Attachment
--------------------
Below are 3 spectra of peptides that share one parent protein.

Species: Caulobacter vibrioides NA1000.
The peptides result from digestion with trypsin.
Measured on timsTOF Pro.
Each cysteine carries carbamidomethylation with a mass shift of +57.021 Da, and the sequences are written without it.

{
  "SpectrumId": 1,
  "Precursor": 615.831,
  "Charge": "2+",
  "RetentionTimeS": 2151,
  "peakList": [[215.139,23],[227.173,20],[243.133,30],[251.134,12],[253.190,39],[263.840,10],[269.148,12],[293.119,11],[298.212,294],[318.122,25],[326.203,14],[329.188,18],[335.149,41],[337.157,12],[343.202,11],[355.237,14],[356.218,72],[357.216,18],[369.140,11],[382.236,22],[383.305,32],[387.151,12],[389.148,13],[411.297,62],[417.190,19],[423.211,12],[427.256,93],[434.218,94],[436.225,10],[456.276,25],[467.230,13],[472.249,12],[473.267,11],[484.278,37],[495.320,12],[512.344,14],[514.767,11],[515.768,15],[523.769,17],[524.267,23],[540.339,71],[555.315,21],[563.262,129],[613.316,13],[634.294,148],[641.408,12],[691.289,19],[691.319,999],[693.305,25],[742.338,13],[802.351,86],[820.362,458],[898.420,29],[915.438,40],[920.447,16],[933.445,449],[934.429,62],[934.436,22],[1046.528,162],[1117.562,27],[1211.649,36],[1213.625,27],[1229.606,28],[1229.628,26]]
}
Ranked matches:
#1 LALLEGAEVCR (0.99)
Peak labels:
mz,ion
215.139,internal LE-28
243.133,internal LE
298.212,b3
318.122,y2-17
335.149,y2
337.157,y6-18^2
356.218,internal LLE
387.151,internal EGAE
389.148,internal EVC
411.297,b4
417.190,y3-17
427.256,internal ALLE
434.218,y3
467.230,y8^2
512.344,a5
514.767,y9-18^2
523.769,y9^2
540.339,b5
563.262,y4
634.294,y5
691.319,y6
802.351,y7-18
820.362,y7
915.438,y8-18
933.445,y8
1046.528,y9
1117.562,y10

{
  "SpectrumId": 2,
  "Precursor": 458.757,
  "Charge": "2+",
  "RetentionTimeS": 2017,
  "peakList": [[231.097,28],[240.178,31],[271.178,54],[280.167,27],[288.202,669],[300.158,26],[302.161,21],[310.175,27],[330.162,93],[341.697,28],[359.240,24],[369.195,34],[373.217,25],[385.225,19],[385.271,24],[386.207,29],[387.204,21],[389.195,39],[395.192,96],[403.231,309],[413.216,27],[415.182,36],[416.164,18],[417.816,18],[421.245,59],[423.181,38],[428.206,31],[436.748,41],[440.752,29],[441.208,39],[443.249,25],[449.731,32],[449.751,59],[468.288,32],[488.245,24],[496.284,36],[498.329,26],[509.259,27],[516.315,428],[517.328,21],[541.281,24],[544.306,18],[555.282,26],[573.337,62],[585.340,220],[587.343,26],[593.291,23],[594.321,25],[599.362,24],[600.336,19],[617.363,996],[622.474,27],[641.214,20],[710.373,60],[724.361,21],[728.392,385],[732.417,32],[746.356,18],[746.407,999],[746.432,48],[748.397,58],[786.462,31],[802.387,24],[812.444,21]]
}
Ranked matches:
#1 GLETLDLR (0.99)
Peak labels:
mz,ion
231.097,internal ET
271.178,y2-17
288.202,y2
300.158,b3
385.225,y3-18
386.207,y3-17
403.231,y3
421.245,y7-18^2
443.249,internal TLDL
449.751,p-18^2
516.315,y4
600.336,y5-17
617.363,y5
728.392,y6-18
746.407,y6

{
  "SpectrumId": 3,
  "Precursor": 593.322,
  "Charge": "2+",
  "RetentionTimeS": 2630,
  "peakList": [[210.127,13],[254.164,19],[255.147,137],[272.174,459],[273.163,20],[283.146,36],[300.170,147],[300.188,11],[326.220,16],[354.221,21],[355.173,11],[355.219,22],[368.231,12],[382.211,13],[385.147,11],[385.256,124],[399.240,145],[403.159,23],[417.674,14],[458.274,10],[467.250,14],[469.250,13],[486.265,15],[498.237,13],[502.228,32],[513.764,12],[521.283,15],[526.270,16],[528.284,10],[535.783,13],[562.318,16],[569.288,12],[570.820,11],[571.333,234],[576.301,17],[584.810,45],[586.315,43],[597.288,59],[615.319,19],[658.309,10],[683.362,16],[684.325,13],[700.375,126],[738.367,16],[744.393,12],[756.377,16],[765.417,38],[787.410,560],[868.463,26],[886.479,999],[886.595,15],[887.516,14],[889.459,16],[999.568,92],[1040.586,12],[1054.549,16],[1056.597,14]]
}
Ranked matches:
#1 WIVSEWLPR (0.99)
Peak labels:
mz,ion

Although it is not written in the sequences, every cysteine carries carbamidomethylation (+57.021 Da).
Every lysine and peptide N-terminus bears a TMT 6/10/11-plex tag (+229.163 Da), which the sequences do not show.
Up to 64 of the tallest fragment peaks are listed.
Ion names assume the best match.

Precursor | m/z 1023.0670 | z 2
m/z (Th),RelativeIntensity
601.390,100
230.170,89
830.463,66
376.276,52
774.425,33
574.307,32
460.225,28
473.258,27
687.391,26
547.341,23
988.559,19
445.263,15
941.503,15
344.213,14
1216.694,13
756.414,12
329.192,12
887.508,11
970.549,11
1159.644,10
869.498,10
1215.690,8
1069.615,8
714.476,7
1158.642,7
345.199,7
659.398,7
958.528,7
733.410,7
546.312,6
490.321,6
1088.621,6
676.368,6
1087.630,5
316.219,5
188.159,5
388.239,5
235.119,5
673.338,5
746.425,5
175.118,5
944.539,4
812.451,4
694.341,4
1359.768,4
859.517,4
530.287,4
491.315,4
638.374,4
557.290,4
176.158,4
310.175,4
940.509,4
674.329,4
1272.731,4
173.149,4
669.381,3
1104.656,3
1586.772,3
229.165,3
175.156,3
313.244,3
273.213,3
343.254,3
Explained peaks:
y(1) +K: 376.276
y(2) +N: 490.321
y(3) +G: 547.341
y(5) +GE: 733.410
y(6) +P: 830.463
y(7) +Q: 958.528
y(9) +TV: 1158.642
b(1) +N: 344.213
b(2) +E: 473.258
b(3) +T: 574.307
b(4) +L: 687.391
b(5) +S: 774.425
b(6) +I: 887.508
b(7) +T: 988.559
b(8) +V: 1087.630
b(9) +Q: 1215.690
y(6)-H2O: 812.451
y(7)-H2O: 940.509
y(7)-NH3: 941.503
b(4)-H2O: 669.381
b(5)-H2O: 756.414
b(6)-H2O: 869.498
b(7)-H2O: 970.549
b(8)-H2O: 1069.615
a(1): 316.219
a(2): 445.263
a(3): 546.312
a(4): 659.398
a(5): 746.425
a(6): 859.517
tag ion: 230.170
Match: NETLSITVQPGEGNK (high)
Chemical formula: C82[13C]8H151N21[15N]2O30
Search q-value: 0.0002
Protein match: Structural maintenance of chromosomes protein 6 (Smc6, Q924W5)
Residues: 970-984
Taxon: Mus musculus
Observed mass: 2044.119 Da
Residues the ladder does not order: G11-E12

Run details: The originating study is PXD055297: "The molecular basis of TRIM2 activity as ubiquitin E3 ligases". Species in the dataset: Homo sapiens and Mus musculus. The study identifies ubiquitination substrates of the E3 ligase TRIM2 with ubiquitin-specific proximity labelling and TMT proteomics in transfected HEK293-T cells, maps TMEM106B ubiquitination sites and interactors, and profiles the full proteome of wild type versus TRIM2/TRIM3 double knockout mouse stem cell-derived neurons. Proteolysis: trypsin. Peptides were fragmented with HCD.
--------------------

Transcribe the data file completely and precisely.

Below are 3 spectra of peptides that share one parent protein.

Species: Caulobacter vibrioides NA1000.
The peptides result from digestion with trypsin.
Measured on timsTOF Pro.
Each cysteine carries carbamidomethylation with a mass shift of +57.021 Da, and the sequences are written without it.

{
  "SpectrumId": 1,
  "Precursor": 615.831,
  "Charge": "2+",
  "RetentionTimeS": 2151,
  "peakList": [[215.139,23],[227.173,20],[243.133,30],[251.134,12],[253.190,39],[263.840,10],[269.148,12],[293.119,11],[298.212,294],[318.122,25],[326.203,14],[329.188,18],[335.149,41],[337.157,12],[343.202,11],[355.237,14],[356.218,72],[357.216,18],[369.140,11],[382.236,22],[383.305,32],[387.151,12],[389.148,13],[411.297,62],[417.190,19],[423.211,12],[427.256,93],[434.218,94],[436.225,10],[456.276,25],[467.230,13],[472.249,12],[473.267,11],[484.278,37],[495.320,12],[512.344,14],[514.767,11],[515.768,15],[523.769,17],[524.267,23],[540.339,71],[555.315,21],[563.262,129],[613.316,13],[634.294,148],[641.408,12],[691.289,19],[691.319,999],[693.305,25],[742.338,13],[802.351,86],[820.362,458],[898.420,29],[915.438,40],[920.447,16],[933.445,449],[934.429,62],[934.436,22],[1046.528,162],[1117.562,27],[1211.649,36],[1213.625,27],[1229.606,28],[1229.628,26]]
}
Ranked matches:
#1 LALLEGAEVCR (0.99)
Peak labels:
mz,ion
215.139,internal LE-28
243.133,internal LE
298.212,b3
318.122,y2-17
335.149,y2
337.157,y6-18^2
356.218,internal LLE
387.151,internal EGAE
389.148,internal EVC
411.297,b4
417.190,y3-17
427.256,internal ALLE
434.218,y3
467.230,y8^2
512.344,a5
514.767,y9-18^2
523.769,y9^2
540.339,b5
563.262,y4
634.294,y5
691.319,y6
802.351,y7-18
820.362,y7
915.438,y8-18
933.445,y8
1046.528,y9
1117.562,y10

{
  "SpectrumId": 2,
  "Precursor": 458.757,
  "Charge": "2+",
  "RetentionTimeS": 2017,
  "peakList": [[231.097,28],[240.178,31],[271.178,54],[280.167,27],[288.202,669],[300.158,26],[302.161,21],[310.175,27],[330.162,93],[341.697,28],[359.240,24],[369.195,34],[373.217,25],[385.225,19],[385.271,24],[386.207,29],[387.204,21],[389.195,39],[395.192,96],[403.231,309],[413.216,27],[415.182,36],[416.164,18],[417.816,18],[421.245,59],[423.181,38],[428.206,31],[436.748,41],[440.752,29],[441.208,39],[443.249,25],[449.731,32],[449.751,59],[468.288,32],[488.245,24],[496.284,36],[498.329,26],[509.259,27],[516.315,428],[517.328,21],[541.281,24],[544.306,18],[555.282,26],[573.337,62],[585.340,220],[587.343,26],[593.291,23],[594.321,25],[599.362,24],[600.336,19],[617.363,996],[622.474,27],[641.214,20],[710.373,60],[724.361,21],[728.392,385],[732.417,32],[746.356,18],[746.407,999],[746.432,48],[748.397,58],[786.462,31],[802.387,24],[812.444,21]]
}
Ranked matches:
#1 GLETLDLR (0.99)
Peak labels:
mz,ion
231.097,internal ET
271.178,y2-17
288.202,y2
300.158,b3
385.225,y3-18
386.207,y3-17
403.231,y3
421.245,y7-18^2
443.249,internal TLDL
449.751,p-18^2
516.315,y4
600.336,y5-17
617.363,y5
728.392,y6-18
746.407,y6

{
  "SpectrumId": 3,
  "Precursor": 593.322,
  "Charge": "2+",
  "RetentionTimeS": 2630,
  "peakList": [[210.127,13],[254.164,19],[255.147,137],[272.174,459],[273.163,20],[283.146,36],[300.170,147],[300.188,11],[326.220,16],[354.221,21],[355.173,11],[355.219,22],[368.231,12],[382.211,13],[385.147,11],[385.256,124],[399.240,145],[403.159,23],[417.674,14],[458.274,10],[467.250,14],[469.250,13],[486.265,15],[498.237,13],[502.228,32],[513.764,12],[521.283,15],[526.270,16],[528.284,10],[535.783,13],[562.318,16],[569.288,12],[570.820,11],[571.333,234],[576.301,17],[584.810,45],[586.315,43],[597.288,59],[615.319,19],[658.309,10],[683.362,16],[684.325,13],[700.375,126],[738.367,16],[744.393,12],[756.377,16],[765.417,38],[787.410,560],[868.463,26],[886.479,999],[886.595,15],[887.516,14],[889.459,16],[999.568,92],[1040.586,12],[1054.549,16],[1056.597,14]]
}
Ranked matches:
#1 WIVSEWLPR (0.99)
Peak labels:
mz,ion

Although it is not written in the sequences, every cysteine carries carbamidomethylation (+57.021 Da).
Every lysine and peptide N-terminus bears a TMT 6/10/11-plex tag (+229.163 Da), which the sequences do not show.
Up to 64 of the tallest fragment peaks are listed.
Ion names assume the best match.

Precursor | m/z 1023.0670 | z 2
m/z (Th),RelativeIntensity
601.390,100
230.170,89
830.463,66
376.276,52
774.425,33
574.307,32
460.225,28
473.258,27
687.391,26
547.341,23
988.559,19
445.263,15
941.503,15
344.213,14
1216.694,13
756.414,12
329.192,12
887.508,11
970.549,11
1159.644,10
869.498,10
1215.690,8
1069.615,8
714.476,7
1158.642,7
345.199,7
659.398,7
958.528,7
733.410,7
546.312,6
490.321,6
1088.621,6
676.368,6
1087.630,5
316.219,5
188.159,5
388.239,5
235.119,5
673.338,5
746.425,5
175.118,5
944.539,4
812.451,4
694.341,4
1359.768,4
859.517,4
530.287,4
491.315,4
638.374,4
557.290,4
176.158,4
310.175,4
940.509,4
674.329,4
1272.731,4
173.149,4
669.381,3
1104.656,3
1586.772,3
229.165,3
175.156,3
313.244,3
273.213,3
343.254,3
Explained peaks:
y(1) +K: 376.276
y(2) +N: 490.321
y(3) +G: 547.341
y(5) +GE: 733.410
y(6) +P: 830.463
y(7) +Q: 958.528
y(9) +TV: 1158.642
b(1) +N: 344.213
b(2) +E: 473.258
b(3) +T: 574.307
b(4) +L: 687.391
b(5) +S: 774.425
b(6) +I: 887.508
b(7) +T: 988.559
b(8) +V: 1087.630
b(9) +Q: 1215.690
y(6)-H2O: 812.451
y(7)-H2O: 940.509
y(7)-NH3: 941.503
b(4)-H2O: 669.381
b(5)-H2O: 756.414
b(6)-H2O: 869.498
b(7)-H2O: 970.549
b(8)-H2O: 1069.615
a(1): 316.219
a(2): 445.263
a(3): 546.312
a(4): 659.398
a(5): 746.425
a(6): 859.517
tag ion: 230.170
Match: NETLSITVQPGEGNK (high)
Chemical formula: C82[13C]8H151N21[15N]2O30
Search q-value: 0.0002
Protein match: Structural maintenance of chromosomes protein 6 (Smc6, Q924W5)
Residues: 970-984
Taxon: Mus musculus
Observed mass: 2044.119 Da
Residues the ladder does not order: G11-E12

Run details: The originating study is PXD055297: "The molecular basis of TRIM2 activity as ubiquitin E3 ligases". Species in the dataset: Homo sapiens and Mus musculus. The study identifies ubiquitination substrates of the E3 ligase TRIM2 with ubiquitin-specific proximity labelling and TMT proteomics in transfected HEK293-T cells, maps TMEM106B ubiquitination sites and interactors, and profiles the full proteome of wild type versus TRIM2/TRIM3 double knockout mouse stem cell-derived neurons. Proteolysis: trypsin. Peptides were fragmented with HCD.